In the name of Jesus

I t happened at the gate of the temple called Beautiful. There a man lame from birth lay begging from those who came to worship. You will find his story in the third chapter of the book of Acts.

When he thought on his situation his heart was filled with gratitude for those who carried him there each day where he could beg his living. At other times deep yearning filled his heart and he felt bitter. It was not that he didn’t appreciate what his friends did for him—without their help he would starve. But after they had done all they could, he was still a cripple.

It was the hour of prayer and two men on their way into the temple came toward him. As was his habit, he lifted his cup and called out for alms. He felt disappointment and anger when one of them said, “I have no money to give you.”

He was ready to turn his head with a curse on his lips. But there was something different about these two. They were still standing over him and the one who had spoken continued: “But I will give you what I have. In the name of Jesus Christ of Nazareth rise up and walk.” Then reaching down and taking his hand he lifted him to his feet.

You can imagine the joy that filled the beggar’s being. For the first time in his life he was able to stand and walk. Peter and John had done something far greater than merely help him keep alive. They had changed and transformed his entire life. Could this transformation be the deep need of your life and mine? We, too, are crippled beggars. And the tragedy is, in the name of Jesus Christ we could rise up and walk, but pride holds us back. We spend the days of our lives trying to fool others into believing that we are okay, that we are not in the crippled class. But it doesn’t really help, does it?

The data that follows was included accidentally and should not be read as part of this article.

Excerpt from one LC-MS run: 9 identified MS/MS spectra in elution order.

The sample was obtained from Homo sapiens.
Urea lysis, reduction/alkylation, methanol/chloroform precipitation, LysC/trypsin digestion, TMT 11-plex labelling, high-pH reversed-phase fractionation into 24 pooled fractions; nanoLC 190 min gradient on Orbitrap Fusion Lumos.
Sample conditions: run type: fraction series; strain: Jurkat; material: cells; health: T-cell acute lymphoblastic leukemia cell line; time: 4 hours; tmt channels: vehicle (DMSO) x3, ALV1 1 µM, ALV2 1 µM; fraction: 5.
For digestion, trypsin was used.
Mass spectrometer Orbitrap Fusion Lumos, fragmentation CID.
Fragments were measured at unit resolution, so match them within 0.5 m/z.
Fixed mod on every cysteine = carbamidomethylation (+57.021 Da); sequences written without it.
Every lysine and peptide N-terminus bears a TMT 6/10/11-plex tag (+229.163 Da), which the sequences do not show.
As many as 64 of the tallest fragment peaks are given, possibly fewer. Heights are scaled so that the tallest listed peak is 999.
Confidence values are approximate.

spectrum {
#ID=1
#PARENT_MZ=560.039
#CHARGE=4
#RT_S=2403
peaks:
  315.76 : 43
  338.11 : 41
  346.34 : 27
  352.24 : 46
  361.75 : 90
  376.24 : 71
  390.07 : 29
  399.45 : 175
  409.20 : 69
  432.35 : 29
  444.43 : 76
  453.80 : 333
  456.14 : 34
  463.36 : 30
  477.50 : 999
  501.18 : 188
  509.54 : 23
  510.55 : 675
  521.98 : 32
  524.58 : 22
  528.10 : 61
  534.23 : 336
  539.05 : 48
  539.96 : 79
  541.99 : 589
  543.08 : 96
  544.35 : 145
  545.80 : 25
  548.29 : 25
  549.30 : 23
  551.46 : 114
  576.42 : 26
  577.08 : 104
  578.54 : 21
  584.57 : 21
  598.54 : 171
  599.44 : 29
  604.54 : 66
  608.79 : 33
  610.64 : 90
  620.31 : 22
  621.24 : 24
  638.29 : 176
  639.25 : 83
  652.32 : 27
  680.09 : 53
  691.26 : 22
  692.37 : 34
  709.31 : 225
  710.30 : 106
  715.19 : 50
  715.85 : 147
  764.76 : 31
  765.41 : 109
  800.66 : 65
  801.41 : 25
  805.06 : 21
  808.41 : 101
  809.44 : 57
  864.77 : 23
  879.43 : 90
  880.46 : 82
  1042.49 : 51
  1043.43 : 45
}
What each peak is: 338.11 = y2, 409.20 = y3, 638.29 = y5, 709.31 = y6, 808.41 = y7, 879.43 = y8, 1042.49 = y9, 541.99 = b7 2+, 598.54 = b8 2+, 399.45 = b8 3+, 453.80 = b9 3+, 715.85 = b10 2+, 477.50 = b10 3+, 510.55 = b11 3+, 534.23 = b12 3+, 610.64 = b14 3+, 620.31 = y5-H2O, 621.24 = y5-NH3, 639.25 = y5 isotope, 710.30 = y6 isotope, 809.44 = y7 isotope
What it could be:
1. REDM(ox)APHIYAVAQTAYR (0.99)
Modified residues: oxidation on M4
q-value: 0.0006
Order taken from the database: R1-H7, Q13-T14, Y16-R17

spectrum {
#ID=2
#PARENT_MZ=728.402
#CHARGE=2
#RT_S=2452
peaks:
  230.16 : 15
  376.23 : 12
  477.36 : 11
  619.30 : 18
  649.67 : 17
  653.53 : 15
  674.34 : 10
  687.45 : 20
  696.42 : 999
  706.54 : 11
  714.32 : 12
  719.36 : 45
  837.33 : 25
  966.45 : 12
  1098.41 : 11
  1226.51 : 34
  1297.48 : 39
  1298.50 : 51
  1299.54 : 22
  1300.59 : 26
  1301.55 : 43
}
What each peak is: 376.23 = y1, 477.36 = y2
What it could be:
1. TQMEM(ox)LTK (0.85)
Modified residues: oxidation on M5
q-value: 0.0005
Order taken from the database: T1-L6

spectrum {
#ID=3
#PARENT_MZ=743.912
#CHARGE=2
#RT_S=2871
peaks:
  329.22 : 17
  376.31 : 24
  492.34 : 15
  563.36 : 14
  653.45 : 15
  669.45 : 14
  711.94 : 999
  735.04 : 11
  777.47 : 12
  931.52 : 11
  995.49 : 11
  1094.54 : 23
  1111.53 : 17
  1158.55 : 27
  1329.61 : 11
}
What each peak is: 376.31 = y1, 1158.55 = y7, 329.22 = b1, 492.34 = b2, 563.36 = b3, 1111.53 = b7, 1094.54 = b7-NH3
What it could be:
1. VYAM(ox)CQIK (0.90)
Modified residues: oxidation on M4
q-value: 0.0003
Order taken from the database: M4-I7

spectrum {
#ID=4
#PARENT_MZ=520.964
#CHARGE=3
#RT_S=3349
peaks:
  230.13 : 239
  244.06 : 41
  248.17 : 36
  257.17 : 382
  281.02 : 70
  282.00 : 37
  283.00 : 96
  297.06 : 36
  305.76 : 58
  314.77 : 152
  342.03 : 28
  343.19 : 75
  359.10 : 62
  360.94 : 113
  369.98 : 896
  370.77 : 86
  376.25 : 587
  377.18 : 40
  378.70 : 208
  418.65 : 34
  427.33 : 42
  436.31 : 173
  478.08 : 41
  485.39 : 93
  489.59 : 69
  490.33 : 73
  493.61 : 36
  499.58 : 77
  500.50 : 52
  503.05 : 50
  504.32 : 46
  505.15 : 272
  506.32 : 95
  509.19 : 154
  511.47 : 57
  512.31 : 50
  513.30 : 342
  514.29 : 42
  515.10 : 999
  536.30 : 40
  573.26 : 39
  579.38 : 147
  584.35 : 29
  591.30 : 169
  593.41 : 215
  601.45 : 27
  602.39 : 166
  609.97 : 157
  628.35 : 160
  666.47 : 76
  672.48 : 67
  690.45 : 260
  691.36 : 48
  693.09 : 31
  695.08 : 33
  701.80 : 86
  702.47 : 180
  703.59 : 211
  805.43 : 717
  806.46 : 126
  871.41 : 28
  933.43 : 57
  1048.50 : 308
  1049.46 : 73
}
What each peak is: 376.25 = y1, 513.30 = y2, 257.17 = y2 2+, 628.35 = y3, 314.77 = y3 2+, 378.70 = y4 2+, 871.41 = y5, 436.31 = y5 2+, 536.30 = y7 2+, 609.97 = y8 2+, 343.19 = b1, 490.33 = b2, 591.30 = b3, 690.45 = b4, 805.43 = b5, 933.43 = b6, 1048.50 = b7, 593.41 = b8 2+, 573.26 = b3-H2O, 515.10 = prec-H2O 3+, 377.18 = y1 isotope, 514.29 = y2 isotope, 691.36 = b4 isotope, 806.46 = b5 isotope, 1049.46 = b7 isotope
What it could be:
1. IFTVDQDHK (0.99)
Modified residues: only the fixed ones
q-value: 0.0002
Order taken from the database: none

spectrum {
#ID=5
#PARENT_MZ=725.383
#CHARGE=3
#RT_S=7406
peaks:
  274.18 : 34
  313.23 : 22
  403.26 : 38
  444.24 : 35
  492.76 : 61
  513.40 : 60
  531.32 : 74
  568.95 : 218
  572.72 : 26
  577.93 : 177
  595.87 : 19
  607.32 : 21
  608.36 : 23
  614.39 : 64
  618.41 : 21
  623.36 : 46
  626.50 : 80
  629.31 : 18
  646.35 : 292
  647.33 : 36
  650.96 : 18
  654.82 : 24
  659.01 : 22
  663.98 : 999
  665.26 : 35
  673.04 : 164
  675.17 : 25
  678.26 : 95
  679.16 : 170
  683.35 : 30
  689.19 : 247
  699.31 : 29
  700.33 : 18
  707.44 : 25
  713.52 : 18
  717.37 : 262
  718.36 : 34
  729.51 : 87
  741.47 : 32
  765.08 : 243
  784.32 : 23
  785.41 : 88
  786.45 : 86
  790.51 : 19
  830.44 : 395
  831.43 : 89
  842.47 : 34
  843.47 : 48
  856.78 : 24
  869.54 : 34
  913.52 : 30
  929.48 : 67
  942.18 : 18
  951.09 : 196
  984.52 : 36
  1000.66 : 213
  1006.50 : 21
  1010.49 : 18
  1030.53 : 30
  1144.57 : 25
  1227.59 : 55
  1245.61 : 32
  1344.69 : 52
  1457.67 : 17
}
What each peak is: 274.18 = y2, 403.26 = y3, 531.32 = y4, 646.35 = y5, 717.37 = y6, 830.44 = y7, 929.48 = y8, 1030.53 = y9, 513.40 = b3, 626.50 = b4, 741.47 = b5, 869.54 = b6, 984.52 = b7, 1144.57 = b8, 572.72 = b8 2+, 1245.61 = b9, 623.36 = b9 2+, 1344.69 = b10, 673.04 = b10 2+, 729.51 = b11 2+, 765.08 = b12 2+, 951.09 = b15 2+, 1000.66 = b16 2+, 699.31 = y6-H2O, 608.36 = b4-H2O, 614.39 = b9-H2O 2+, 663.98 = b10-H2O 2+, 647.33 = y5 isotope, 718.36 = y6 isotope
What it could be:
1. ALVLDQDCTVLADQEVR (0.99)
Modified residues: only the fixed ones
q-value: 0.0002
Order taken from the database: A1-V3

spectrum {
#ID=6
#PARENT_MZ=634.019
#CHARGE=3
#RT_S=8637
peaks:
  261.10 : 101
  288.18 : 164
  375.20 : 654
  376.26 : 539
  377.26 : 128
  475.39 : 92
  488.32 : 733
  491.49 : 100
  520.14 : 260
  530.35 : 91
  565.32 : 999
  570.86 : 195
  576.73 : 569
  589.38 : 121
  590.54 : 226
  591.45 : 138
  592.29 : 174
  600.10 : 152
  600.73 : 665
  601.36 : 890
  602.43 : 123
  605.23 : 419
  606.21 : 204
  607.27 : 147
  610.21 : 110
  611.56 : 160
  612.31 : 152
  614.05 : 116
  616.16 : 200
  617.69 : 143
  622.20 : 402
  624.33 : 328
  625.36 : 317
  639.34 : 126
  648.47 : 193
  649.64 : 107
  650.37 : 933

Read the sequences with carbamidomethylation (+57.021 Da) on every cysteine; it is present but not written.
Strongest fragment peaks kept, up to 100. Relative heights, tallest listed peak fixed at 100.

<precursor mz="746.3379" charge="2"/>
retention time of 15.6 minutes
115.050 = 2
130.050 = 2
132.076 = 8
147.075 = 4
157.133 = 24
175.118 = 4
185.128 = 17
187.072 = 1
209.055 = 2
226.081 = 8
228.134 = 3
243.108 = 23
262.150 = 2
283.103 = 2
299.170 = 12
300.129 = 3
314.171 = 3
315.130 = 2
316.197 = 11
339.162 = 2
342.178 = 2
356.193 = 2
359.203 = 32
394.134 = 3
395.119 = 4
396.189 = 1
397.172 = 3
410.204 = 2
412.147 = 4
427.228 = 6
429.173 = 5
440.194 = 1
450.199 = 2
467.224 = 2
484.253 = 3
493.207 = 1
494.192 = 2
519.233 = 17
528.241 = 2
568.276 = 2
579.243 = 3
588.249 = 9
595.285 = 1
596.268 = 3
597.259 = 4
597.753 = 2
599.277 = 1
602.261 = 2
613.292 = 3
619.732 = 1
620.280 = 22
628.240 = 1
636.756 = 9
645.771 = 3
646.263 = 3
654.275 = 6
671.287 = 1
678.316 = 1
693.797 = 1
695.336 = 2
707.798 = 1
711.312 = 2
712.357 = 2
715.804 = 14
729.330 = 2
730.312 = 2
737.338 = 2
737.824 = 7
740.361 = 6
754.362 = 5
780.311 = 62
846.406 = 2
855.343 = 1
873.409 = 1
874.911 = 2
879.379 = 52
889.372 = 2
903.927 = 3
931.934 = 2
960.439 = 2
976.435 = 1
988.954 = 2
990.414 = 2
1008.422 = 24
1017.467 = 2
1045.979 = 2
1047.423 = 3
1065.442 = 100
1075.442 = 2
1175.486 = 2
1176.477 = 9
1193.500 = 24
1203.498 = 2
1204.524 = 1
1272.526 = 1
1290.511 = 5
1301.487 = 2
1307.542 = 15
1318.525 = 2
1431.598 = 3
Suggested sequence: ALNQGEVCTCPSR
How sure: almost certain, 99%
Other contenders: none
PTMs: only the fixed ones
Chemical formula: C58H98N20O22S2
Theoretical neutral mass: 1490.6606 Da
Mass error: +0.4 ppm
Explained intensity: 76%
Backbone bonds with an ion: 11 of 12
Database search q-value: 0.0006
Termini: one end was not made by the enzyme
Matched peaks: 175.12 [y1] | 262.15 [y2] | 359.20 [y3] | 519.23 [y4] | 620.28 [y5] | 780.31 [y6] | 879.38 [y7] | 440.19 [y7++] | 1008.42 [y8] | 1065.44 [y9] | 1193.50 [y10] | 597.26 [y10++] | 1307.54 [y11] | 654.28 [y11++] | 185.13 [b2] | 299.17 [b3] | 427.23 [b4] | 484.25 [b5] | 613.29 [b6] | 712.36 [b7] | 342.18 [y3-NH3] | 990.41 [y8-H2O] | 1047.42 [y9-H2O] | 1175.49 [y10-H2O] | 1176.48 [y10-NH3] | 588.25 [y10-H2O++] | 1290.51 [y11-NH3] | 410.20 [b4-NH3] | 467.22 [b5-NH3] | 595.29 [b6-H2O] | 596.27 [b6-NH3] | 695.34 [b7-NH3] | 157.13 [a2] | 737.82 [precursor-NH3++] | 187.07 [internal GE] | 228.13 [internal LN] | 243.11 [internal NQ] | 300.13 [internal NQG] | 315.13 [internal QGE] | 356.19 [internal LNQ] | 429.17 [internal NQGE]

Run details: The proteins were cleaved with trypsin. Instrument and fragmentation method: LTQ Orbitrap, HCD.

One night there came to Jesus a religious leader of the Jews named Nicodemus. He was a man who could help Jesus’ cause. Yet Jesus said to him, “No one can see the kingdom of God unless he is born again.” In other words if one isn’t born of God it doesn’t matter how good he is. Goodness alleviates; only the power of God can save.

How about you and me? Have we ever made a total commitment of our lives to God? That is what it means to be a Christian. And until this is true of your life and mine, we are not really Christian at all.

Remember, in our own strength we are cripples begging before the gate of the temple of life, crippled by selfishness, sin and pride. But in the name of Jesus of Nazareth we can rise up—and walk! Rev. Nichols is Minister Emeritus of First Christian Church, Temple, where he was senior minister for 23 years before retiring. He writes a religious column for several newspapers.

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2013-01-17 digital edition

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